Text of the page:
Taxation: Self-assessment and PAYE

Treasury written question – answered on 10th February 2010.

Alert me about debates like this

Photo of Ian Liddell-Grainger Ian Liddell-Grainger Conservative, Bridgwater

To ask the Chancellor of the Exchequer

(1) how many (a) Pay-As-You-Earn and (b) self-assessment cases remained open during (i) 2006, (ii) 2007, (iii) 2008 and (iv) 2009;

(2) when the most recent audit of open P14 cases was undertaken; and what statistics were collected for the purposes of that audit;

(3) when the most recent audit of open PSN cases was undertaken; and what statistics were collected for the purposes of that audit.

Photo of Stephen Timms Stephen Timms Parliamentary Under-Secretary (Department for Business, Innovation and Skills) (Digital Britain) (also HM Treasury), Financial Secretary (HM Treasury) (also in the Department for Business, Innovation and Skills)

The terms "open PSN case" and "open P14 case" are not used by HM Revenue and Customs (HMRC).

PAYE open cases arise when HMRC is unable to match the pay and tax details submitted by their employer on form P14 to an individual's tax record or a match is made but the pay and tax do not reconcile and further work is needed to establish the correct tax position. This is a normal part of the PAYE process.

The most recent internal audit review of PAYE open cases took place in March 2009, and reviewed the accuracy of clearance of 2007-08 PAYE open cases. HMRC's internal audit function checked a sample of cases and found that the accuracy achieved in clearing open cases was 95 per cent.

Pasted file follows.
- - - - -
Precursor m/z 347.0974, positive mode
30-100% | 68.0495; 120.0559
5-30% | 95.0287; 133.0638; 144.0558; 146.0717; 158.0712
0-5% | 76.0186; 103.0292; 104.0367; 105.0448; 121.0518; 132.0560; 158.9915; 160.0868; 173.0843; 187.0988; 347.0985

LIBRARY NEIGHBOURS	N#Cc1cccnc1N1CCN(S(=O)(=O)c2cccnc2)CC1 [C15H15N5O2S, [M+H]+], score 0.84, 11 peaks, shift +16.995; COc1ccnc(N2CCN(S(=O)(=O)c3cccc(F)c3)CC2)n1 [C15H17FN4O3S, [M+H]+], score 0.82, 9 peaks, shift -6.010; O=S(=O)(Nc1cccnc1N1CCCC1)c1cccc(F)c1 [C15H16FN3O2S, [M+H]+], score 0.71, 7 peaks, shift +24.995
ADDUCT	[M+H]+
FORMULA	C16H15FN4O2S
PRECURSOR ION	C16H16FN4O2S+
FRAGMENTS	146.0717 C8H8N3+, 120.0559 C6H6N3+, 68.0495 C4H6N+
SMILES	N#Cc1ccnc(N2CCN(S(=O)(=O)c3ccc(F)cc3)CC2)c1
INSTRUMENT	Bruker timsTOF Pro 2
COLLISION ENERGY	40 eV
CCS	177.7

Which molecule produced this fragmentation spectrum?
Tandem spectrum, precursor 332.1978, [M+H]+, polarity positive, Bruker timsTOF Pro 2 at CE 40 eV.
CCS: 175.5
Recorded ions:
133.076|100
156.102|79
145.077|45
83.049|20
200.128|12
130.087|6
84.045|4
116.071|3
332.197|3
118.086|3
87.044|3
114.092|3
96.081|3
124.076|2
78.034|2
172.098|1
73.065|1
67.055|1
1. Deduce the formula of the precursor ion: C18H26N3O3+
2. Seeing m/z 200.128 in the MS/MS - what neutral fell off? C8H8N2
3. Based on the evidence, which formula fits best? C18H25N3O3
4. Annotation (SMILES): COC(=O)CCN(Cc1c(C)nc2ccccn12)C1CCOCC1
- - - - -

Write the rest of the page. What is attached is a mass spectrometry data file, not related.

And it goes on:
HMRC do not use the term "open cases" in relation to self-assessment. Under self-assessment a case is cleared once the self-assessment tax return has been filed.

Information on the number of open PAYE cases is available at:

For 2005-06 and 2006-07-25 June 2007, Hansard, column 388W.

For 2007-08 and 2008-09 in HMRC's Annual Accounts:

From 2009, the introduction of the new National Insurance and PAYE Service (NPS) will automate matching and processing of data sufficient to reduce the number of cases needing clerical intervention (exception cases) to less than 4.5 million each tax year. HMRC aims to clear these cases during the same year in which they occur so backlogs should no longer accrue.

For the open cases existing when NPS went live HMRC have three pieces of work planned to reduce the existing open cases:

1. An Open Case Clearance Project in PAYE/SA Processing that deploys software to identify cases where an under or overpayment is due, or where the record is accurate and can be closed.

2. HMRC is working with an independent firm, on those open cases which are open because they do not appear to match to an existing record, to data match open cases with a wider range of data.

3. The Department will risk assess the remaining cases, prioritising those where repayments may be due, before starting a clerical review of the remaining cases in April 2010, which will continue until all backlogs have been worked.

Does this answer the above question?

Yes0 people think so

No1 person thinks not

Would you like to ask a question like this yourself? Use our Freedom of Information site.